The second area of knowledge that seems to be everywhere is accounting, both of money and of shared resources. Most people think they understand accounting of money, but how many times have you seen tutorials on transactions in databases use debiting money from one account and crediting it to another as an example of something you need transactions for? This would require every bank in the world to be in the same transactional domain, and would make writing checks impossible. Those some examples often fail if the debit would take the account balance below zero. In the real world account balances can be any number the bank is willing or is forced to allow. Nor does money flow like a conserved fluid from account to account. It is regularly created and destroyed in delocalized ways. Writing a check for $10 creates $10 of money in your hand. When the check gets used for payment, gets cashed, and the bank it is cashed at reconciles transactions with the bank the check is written on, the $10 is destroyed. The $10 need not be destroyed, depending on who issues it, though. A bank loaning $10 creates those $10. When someone pays $1.10 on the loan, $1 of principal and $0.10 of interest, $1 of the $10 is destroyed again. But what happens if the recipient of the loan defaults? And what happens if a government that issues currency writes a check in that currency? How does a federal reserve system alter that? In the other direction, if an organization sets an internal budget, what happens if it goes over budget?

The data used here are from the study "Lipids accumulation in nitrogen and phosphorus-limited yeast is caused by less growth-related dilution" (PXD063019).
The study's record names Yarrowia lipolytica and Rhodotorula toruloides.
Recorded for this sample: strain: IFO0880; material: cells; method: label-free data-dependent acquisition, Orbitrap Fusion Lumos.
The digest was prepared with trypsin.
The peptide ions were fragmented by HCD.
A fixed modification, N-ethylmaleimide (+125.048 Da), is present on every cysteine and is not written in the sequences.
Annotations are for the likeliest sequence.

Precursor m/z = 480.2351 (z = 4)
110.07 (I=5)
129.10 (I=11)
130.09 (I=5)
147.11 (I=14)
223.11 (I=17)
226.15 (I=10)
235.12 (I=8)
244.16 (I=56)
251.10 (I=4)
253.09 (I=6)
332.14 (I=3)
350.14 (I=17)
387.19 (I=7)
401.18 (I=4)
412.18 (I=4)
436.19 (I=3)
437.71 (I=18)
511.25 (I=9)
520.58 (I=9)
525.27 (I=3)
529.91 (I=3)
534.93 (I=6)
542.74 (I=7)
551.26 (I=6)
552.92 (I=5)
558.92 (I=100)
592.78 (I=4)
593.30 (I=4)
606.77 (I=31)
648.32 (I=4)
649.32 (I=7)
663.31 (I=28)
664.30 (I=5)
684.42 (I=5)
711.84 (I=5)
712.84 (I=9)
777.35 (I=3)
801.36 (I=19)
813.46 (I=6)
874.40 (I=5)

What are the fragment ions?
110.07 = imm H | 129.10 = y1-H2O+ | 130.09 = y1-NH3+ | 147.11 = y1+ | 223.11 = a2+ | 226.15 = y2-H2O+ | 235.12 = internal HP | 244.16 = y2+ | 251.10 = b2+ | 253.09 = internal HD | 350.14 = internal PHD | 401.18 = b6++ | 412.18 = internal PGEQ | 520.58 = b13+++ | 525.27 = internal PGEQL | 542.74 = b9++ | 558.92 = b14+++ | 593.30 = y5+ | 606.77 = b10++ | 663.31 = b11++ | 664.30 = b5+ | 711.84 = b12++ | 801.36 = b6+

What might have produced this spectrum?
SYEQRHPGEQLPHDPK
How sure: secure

That’s for money. What about other resources like the time of people involved or availability of equipment? Many organizations that switched to electronic scheduling of shifts have gone from lots of flexibility so long as people make sure their shifts are covered to regimentation because the software wasn’t written to handle flexibility. Or in manufacturing, what is the right measure of utilization of machinery and how do you decide what gets priority? For assembly lines, it turns out that maximizing the fraction of time an expensive machine is in use is disastrous for production. What about freewheeling settings like a research laboratory? Sarah needs the ultracentrifuge tomorrow at 2AM or she loses 3 days of work. How do you handle that?

Knowledge for organizational setting

I treat the areas of knowledge that you need to operate in an organization are different because you don’t need to abstract them into symbols.